To make things easier for cusotmers, rather than making multiple Get calls and filter by type etc which would require more than a few lines of code and probably extensive use of regular expressions, you can simply use the keys for each of the performance endpoints and get a list of the components.  For example if I wanted to get a list of the front end directors for a particular array to gather metrics for each I can make a single call to the /performance/FEDirector/keys endpoint and pass the serial number for the VMAX array this will return a list which can be parsed to extract the directorID which can be used in additional calls.

perfkeys.png

 

As with Previous posts we will look at some sample scripts for gathering performance statistics.  The examples here are shown in python however payloads should be exactly the same regardless of the programming language you choose to implement.

Source Code can be found on Github GitHub - ciarams87/PyU4V: A library showing some of the functionality possible using the ReST API of UniSphere for VMAX

 

The example here is Get_FE_Stats_LastHour.py Click on the image to get a better view

get_perf_1hr.png

 

I've purposely left the main function get_last_hour_fe_metrics in the main script call as I want to illustrate how the returned payload is being manipulated in this script.  First off the script is getting a list of front end directors using the REST call to generate the keys. A simple loop is used to go through each front end director in the list and generate the performance data.  Since we are gathering data for multiple components using the same rest call with different director ID the returned JSON doesn't actually contain the director id. So if we are looping through multiple components we may not know which result list is associated with which director when we go to look at this information later.  Fear not!!  The example above has some neat tricks in it to modify the payload returned.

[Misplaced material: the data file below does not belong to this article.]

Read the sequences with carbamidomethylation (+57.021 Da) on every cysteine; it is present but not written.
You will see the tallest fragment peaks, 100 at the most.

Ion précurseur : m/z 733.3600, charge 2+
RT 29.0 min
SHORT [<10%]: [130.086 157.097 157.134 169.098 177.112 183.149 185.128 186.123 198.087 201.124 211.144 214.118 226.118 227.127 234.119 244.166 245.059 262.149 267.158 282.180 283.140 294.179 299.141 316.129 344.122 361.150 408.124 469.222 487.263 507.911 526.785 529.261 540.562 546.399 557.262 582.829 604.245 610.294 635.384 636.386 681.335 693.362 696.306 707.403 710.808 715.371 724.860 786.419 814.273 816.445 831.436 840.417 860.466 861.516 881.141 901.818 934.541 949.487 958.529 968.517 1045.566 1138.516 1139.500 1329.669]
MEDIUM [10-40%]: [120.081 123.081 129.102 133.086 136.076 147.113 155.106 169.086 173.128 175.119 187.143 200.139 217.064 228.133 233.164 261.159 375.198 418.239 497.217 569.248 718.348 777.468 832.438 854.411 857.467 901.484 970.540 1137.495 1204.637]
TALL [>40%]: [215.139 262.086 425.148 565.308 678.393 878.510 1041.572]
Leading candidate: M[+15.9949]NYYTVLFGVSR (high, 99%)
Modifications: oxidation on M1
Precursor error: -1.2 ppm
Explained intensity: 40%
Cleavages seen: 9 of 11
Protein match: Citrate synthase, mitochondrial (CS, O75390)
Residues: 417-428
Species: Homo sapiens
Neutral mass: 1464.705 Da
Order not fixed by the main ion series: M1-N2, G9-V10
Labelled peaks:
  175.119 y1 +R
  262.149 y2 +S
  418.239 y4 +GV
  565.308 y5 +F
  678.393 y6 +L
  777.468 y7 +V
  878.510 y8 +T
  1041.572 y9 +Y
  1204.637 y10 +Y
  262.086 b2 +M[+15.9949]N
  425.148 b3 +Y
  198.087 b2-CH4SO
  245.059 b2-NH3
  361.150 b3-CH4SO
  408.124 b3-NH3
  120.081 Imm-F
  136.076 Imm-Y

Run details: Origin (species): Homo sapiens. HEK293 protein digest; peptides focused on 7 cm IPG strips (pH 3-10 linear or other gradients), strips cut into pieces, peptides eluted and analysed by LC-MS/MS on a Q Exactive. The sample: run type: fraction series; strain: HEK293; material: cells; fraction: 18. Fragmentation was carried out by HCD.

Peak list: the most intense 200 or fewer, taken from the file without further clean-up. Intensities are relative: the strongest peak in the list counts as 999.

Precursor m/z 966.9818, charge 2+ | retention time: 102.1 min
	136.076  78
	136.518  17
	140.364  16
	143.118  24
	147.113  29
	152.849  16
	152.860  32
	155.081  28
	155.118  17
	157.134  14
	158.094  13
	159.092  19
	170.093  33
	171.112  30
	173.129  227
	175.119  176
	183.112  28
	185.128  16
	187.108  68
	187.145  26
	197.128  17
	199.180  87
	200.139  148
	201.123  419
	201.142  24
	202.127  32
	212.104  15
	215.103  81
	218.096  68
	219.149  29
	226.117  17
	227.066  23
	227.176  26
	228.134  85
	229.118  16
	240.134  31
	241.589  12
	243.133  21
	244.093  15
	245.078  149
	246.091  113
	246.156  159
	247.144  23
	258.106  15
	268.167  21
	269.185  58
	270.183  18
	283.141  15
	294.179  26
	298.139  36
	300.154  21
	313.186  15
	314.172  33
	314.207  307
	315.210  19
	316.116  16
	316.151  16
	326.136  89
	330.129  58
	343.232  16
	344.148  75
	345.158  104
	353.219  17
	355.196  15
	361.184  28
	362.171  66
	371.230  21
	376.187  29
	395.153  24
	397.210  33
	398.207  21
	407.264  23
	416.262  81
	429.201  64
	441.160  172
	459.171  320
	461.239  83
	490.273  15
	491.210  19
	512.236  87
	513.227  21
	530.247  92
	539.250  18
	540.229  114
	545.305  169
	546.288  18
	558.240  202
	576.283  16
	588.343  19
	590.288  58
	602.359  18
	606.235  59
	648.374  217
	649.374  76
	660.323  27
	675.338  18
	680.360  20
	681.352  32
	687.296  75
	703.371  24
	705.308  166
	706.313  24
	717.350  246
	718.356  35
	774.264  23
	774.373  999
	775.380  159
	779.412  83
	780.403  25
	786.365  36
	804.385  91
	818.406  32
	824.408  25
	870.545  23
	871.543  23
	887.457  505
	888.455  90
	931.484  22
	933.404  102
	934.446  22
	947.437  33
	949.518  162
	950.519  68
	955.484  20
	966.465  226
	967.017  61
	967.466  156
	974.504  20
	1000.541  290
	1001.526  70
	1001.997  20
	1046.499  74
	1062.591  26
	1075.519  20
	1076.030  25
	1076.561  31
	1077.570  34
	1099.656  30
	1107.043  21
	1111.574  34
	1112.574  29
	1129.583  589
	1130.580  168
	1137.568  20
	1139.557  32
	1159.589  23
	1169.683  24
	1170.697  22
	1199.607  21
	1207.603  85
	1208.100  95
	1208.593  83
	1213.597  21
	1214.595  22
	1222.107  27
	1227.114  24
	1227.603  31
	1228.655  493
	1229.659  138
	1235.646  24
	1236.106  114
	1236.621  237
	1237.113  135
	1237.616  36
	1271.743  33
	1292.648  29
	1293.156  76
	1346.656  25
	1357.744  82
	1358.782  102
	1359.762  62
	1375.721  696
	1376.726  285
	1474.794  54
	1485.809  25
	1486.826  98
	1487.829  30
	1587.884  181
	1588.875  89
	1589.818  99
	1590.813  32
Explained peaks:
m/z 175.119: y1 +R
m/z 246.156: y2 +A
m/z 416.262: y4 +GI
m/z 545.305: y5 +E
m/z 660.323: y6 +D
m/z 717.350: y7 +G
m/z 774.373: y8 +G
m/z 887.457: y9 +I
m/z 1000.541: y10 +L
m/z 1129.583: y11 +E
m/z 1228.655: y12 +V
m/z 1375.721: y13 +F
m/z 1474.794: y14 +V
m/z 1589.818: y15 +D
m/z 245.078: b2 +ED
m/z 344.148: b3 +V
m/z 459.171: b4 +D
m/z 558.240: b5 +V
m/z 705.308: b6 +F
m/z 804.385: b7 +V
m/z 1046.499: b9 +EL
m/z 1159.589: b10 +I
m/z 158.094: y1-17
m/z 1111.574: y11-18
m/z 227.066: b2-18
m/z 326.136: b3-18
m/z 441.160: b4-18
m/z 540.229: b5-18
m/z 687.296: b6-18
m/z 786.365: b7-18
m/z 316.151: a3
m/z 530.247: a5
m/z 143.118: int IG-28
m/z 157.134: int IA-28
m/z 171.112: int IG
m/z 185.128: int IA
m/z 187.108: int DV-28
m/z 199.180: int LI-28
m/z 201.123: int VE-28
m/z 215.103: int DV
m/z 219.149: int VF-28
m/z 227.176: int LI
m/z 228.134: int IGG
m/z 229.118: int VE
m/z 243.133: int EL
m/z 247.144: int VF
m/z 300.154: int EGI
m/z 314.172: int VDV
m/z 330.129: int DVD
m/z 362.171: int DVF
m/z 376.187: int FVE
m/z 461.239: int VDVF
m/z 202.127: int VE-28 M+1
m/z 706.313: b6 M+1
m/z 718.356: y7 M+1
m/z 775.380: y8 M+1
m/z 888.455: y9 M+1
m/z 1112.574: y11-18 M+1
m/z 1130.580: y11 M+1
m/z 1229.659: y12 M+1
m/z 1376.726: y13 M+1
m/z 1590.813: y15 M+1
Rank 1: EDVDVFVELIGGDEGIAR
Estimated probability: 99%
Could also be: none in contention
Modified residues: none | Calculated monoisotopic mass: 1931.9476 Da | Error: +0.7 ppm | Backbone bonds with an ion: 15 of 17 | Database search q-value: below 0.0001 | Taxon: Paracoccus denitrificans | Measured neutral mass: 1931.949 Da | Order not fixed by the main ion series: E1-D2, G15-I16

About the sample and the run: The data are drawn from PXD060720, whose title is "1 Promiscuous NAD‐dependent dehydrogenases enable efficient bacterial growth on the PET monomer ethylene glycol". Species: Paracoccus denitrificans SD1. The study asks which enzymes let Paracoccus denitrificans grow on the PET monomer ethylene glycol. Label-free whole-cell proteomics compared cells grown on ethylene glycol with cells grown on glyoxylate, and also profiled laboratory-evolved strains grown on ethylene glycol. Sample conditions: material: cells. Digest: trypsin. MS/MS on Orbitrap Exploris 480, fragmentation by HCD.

returnedperfJSON.png


The example strips out the highlighted pieces in the payload and wraps them in a new dictionary object with some additional key values to ensure the data is easier to parse.  We use similar methodology in the splunk add-on. 

 

The returned JSON as a result is easier to process, a subset of the result is shown before for a single 5 minute period.    I used online json formatter to make this pretty https://jsonformatter.curiousconcept.com/

blogjsonpretty.png


Using the methodology above I can easily repeat this for other performance calls I want to make and customize the returned payloads so other applications parsing the data will have an easier time. 

 

The example I have provided here Get_FE_Stats_LastHour.py has already been posted to github, and there are a number of additional example functions included in the rest_univmax on github https://github.com/ciarams87/PyU4V/

 

Summary.

 

In this post we looked at how to get performance data for you VMAX using the REST API, the example script looks at how to generate keys for the performance resources and build lists lists which can be iterated in order to gather and combine the returned performance data into structured JSON payloads that can be consumed by third party apps using the appended keys.  more examples are provided on the GitHub.   As always we would encourage customers to expand and build on the examples we have provided and contribute some of your own in the spirit of sharing is caring we really do want to encourage a good DevOps community where people can contribute and share.

 

The examples here are all provided in python and have been tested in Python 3.4,  while python may not be everyones language of choice the principles discussed here are equally applicable to any language.  Feel free to share your own examples by creating a Pull to our GitHub

or you can post a link here in the comments.

 

Just a note, REST is very useful for gathering all of these performance metrics but it is not a tool for actual troubleshooting,  if you are looking to root cause storage problems then you are best to use the existing tools such as Unisphere for VMAX's own performance GUI or utilize a third party application that will help you graph and correlate information.